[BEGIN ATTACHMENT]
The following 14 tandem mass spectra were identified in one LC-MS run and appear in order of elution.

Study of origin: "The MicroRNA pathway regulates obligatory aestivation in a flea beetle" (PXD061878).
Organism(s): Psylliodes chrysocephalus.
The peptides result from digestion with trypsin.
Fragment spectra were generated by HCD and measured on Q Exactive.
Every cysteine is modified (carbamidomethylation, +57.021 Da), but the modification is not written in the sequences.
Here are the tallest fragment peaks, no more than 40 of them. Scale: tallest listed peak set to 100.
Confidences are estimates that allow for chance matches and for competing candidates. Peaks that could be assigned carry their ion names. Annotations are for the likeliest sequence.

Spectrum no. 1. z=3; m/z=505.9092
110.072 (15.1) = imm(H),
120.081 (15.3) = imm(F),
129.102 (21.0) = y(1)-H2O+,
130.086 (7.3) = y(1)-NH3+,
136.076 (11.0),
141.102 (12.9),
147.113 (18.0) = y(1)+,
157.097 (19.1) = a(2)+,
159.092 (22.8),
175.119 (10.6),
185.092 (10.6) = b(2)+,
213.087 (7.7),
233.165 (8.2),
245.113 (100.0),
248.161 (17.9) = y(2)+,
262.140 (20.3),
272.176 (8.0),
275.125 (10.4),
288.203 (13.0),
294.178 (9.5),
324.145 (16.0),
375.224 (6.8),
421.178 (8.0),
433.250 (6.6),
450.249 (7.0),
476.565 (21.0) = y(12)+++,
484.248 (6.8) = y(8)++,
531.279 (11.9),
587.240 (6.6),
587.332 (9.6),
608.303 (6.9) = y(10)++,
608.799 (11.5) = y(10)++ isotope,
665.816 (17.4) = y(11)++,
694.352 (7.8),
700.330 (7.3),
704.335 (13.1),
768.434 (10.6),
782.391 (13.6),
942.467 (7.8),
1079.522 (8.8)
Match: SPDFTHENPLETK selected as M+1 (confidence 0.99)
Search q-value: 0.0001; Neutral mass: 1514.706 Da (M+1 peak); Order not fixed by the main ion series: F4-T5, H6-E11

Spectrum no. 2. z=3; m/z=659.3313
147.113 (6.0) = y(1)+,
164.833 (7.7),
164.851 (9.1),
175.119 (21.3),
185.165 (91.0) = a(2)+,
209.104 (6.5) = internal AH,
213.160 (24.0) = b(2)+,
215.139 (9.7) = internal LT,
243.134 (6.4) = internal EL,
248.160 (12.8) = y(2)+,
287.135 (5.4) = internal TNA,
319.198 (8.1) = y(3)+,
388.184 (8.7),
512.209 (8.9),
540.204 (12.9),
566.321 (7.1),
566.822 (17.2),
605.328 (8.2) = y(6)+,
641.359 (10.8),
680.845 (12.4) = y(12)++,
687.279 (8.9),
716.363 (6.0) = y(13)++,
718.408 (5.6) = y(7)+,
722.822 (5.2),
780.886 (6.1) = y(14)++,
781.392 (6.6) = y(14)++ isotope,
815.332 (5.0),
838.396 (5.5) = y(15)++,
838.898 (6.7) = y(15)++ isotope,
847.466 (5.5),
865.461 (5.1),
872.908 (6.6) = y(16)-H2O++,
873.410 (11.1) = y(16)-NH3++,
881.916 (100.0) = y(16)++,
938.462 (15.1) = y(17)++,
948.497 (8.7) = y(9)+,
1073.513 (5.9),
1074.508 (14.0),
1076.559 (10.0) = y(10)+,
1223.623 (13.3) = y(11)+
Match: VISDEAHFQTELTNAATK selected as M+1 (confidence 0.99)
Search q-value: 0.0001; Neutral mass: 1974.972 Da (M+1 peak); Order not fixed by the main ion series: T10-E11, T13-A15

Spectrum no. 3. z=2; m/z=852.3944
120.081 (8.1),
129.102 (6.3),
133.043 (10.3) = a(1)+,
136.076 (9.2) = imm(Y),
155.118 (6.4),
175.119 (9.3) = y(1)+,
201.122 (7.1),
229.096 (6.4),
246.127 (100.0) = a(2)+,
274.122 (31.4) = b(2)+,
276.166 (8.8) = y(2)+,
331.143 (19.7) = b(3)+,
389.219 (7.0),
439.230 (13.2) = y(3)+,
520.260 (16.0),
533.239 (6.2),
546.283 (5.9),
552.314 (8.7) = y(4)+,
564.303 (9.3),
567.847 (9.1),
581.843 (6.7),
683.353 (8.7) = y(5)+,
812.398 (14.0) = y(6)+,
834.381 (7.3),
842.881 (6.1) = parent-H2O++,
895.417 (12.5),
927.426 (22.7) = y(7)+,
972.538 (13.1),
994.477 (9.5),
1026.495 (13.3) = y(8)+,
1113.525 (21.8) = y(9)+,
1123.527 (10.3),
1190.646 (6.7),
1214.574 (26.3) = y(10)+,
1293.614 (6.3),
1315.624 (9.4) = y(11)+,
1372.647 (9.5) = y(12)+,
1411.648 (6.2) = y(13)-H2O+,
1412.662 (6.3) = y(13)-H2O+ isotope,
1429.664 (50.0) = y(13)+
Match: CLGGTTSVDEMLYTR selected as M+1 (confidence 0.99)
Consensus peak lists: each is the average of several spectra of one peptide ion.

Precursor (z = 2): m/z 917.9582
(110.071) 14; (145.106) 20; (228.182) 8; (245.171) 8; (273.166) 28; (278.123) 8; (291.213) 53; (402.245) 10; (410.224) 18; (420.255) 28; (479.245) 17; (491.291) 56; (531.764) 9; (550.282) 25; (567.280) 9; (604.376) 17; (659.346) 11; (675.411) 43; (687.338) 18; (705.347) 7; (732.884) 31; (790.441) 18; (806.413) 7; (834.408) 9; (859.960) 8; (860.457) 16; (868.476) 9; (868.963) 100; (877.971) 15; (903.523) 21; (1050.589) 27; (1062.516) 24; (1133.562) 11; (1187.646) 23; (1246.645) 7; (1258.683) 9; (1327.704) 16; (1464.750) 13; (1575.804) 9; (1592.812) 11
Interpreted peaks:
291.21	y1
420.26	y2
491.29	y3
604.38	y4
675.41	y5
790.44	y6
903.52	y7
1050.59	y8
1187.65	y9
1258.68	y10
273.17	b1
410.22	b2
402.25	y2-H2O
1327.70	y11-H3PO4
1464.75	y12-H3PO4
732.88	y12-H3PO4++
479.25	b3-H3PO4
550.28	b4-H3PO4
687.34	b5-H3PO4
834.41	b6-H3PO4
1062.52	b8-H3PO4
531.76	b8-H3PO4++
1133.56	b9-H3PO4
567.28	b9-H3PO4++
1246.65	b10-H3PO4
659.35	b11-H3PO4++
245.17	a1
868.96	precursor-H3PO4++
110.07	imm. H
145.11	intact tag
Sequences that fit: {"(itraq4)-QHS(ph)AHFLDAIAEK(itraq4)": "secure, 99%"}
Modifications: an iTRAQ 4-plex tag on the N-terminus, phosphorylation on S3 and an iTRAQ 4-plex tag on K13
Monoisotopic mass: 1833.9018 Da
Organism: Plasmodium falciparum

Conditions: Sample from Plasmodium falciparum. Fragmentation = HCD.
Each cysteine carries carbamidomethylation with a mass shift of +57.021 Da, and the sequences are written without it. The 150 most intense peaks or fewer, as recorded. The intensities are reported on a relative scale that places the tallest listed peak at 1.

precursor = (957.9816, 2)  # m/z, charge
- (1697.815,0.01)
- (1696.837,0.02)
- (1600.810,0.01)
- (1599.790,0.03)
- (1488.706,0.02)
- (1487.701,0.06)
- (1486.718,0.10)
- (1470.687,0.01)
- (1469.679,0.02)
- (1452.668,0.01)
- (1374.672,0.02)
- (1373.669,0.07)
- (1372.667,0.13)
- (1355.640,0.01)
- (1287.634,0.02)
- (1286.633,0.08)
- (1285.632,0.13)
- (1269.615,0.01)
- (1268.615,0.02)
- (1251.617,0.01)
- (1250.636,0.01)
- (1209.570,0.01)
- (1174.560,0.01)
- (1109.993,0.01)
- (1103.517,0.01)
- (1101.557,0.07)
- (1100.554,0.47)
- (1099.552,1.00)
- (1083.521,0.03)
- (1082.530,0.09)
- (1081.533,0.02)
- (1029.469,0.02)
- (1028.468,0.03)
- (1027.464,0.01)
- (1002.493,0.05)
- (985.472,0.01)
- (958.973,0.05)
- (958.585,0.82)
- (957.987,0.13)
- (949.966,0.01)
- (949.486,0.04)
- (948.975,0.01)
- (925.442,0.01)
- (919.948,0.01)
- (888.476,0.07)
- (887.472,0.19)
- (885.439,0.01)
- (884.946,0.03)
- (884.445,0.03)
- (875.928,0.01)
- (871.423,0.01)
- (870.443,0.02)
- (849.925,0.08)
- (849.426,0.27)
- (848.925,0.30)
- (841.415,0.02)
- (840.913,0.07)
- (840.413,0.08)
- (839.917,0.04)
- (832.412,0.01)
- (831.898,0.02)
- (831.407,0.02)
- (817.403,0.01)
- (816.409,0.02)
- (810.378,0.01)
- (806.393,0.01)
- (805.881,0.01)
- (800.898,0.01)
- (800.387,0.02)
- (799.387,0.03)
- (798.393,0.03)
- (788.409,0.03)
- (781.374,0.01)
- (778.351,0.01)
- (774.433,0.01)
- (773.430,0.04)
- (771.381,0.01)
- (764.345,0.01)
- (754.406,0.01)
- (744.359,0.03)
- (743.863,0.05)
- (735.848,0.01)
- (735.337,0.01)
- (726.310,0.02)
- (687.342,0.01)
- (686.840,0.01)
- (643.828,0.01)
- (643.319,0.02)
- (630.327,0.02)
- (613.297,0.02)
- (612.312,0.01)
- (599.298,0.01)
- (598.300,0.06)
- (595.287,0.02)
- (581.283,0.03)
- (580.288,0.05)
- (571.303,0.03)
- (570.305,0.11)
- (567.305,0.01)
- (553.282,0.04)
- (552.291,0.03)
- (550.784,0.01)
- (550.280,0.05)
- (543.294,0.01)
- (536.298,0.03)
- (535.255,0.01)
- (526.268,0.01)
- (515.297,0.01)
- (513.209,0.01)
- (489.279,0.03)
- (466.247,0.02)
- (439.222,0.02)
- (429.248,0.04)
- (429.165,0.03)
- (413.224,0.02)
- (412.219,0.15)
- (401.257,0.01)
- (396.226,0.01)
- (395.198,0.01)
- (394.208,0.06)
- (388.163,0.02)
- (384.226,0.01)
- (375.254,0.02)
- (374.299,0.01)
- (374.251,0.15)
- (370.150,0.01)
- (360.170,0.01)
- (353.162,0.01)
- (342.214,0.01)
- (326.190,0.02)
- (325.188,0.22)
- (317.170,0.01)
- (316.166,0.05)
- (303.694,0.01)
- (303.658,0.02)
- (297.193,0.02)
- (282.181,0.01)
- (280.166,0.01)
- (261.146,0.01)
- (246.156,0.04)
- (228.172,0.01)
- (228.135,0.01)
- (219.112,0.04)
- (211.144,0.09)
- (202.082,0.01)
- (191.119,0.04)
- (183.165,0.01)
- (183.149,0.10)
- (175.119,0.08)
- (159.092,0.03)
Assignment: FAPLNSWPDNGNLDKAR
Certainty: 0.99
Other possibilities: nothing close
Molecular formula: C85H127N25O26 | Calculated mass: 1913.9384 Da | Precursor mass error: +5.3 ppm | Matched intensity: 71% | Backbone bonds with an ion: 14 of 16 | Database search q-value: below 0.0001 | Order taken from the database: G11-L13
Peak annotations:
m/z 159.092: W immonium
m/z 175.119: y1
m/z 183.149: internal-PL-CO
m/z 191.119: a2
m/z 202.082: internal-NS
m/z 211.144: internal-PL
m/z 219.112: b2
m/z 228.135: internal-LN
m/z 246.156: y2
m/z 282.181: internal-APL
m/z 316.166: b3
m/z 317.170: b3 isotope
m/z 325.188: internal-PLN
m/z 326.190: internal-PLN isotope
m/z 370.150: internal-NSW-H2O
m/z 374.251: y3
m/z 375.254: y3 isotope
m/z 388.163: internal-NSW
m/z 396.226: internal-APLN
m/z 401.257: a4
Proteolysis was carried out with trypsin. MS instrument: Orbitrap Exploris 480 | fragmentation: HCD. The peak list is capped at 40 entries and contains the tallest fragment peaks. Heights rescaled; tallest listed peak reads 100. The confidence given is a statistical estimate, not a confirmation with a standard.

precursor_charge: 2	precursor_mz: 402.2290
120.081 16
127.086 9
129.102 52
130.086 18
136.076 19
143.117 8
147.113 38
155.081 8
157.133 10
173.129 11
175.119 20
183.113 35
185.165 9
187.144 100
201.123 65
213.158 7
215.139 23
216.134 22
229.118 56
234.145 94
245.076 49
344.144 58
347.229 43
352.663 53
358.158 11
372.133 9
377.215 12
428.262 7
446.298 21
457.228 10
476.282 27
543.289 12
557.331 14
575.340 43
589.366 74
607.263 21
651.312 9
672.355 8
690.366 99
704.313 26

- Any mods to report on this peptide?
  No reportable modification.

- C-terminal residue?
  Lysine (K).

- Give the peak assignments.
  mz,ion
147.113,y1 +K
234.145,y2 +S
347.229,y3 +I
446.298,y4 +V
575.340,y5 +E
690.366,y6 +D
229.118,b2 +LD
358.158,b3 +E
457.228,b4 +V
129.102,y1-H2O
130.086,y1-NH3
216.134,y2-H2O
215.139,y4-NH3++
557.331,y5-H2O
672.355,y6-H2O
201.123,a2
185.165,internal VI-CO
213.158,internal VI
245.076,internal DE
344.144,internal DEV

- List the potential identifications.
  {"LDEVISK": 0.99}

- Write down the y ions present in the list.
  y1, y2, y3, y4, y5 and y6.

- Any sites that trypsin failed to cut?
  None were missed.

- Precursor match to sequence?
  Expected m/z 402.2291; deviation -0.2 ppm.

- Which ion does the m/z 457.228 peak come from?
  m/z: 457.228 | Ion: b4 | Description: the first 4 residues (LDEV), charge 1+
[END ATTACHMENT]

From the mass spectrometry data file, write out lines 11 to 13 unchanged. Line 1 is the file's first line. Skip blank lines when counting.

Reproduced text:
120.081 (15.3) = imm(F),
129.102 (21.0) = y(1)-H2O+,
130.086 (7.3) = y(1)-NH3+,